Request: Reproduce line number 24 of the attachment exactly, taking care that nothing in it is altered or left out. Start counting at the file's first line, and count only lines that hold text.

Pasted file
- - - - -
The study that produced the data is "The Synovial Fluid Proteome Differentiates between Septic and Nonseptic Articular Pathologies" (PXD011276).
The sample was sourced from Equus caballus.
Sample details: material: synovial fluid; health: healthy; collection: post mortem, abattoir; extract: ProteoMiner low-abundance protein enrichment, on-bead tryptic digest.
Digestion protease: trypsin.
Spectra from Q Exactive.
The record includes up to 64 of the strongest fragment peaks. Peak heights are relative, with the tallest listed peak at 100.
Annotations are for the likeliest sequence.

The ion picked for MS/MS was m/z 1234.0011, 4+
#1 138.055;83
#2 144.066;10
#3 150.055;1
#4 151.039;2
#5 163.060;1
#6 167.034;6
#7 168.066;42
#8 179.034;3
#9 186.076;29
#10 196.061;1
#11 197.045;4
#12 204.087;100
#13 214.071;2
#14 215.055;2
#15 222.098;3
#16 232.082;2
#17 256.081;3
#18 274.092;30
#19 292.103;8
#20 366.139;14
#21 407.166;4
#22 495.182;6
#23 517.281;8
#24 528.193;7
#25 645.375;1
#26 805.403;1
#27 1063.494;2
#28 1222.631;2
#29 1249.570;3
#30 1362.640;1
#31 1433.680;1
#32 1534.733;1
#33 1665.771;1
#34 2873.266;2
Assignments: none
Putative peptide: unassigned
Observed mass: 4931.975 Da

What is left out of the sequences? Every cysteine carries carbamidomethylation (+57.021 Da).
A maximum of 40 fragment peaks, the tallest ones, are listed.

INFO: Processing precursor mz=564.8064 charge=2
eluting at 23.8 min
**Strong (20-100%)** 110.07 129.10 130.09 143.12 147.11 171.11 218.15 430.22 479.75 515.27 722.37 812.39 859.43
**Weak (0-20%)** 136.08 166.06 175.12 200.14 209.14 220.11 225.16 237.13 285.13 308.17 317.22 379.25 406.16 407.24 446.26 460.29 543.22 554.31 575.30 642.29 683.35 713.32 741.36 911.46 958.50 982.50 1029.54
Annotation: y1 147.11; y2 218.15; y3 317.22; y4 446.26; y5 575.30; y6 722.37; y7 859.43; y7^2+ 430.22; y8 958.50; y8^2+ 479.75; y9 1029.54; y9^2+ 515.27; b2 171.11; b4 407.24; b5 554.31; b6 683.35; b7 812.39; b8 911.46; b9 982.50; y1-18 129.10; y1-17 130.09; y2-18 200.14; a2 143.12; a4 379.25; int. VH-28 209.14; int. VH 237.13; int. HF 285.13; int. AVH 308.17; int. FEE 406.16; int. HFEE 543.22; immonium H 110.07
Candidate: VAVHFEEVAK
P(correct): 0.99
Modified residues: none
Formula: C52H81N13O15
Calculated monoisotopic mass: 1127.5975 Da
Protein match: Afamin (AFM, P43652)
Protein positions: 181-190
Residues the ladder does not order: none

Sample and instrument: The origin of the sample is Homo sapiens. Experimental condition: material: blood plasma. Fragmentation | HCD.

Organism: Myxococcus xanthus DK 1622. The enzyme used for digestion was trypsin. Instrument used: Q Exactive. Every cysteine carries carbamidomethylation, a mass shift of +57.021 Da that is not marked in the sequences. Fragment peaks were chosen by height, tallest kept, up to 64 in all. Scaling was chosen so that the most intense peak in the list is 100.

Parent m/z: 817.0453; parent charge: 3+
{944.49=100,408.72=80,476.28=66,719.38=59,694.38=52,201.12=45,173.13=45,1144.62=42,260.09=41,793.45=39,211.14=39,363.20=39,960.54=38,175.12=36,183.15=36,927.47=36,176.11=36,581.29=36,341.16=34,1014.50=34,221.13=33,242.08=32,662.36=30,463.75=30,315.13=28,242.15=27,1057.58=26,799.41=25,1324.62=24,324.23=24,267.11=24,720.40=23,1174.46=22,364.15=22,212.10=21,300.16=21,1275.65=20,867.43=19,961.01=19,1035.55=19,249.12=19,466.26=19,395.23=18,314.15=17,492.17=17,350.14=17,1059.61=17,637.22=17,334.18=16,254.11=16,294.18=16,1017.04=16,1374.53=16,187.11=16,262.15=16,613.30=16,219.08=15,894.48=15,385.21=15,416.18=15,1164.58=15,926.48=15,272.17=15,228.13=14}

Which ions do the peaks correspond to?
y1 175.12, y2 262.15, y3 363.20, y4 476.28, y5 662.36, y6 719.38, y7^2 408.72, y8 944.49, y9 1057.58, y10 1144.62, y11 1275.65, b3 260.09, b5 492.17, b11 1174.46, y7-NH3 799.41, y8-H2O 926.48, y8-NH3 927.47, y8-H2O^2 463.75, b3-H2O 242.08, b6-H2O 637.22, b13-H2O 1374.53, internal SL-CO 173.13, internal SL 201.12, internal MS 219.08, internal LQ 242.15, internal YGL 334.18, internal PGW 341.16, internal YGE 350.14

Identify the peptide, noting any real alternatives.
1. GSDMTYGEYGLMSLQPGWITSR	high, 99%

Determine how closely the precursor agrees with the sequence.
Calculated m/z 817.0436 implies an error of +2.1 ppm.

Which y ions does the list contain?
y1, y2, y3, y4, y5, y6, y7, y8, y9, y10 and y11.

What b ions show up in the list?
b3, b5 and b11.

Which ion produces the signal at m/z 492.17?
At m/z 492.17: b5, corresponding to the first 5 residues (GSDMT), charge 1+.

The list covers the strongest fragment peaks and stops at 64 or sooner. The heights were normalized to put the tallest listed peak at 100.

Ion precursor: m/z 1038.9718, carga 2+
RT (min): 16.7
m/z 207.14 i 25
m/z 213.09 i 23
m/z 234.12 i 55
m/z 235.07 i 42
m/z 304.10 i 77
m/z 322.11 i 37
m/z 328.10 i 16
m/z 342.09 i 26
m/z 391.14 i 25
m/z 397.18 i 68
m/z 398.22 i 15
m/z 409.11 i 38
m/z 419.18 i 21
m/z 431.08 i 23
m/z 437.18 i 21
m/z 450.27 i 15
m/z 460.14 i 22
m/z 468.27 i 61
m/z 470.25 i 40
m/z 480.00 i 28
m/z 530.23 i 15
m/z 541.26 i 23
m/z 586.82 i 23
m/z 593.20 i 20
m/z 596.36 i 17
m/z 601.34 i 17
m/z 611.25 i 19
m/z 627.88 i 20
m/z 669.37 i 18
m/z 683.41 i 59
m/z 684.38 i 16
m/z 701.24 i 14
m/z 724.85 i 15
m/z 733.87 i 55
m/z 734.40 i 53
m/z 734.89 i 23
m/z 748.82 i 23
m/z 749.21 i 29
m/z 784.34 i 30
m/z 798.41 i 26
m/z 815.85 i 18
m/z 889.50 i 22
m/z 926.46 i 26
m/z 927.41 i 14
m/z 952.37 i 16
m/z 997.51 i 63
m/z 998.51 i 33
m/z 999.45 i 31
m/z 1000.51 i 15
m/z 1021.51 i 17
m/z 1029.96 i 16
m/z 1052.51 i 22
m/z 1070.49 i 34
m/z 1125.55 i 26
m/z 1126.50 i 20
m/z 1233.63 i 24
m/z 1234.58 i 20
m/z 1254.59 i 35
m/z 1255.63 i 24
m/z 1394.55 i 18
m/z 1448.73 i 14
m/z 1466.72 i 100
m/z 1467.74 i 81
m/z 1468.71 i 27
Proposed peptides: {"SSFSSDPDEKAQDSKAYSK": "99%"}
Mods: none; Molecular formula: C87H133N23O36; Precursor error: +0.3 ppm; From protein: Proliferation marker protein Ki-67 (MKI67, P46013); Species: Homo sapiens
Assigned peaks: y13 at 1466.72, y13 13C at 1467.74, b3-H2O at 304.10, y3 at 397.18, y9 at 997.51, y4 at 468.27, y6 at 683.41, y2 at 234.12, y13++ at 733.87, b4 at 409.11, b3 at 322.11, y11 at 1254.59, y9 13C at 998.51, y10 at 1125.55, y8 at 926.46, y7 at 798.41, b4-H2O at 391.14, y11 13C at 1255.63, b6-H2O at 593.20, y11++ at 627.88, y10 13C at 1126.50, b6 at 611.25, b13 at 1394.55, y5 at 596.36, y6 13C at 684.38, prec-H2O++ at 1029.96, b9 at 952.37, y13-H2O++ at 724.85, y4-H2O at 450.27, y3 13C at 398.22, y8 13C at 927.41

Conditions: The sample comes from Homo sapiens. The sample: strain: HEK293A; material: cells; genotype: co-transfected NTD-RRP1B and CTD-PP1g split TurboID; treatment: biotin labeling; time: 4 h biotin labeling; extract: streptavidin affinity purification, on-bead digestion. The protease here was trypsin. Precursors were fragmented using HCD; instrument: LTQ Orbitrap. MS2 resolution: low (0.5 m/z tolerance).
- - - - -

#16 232.082;2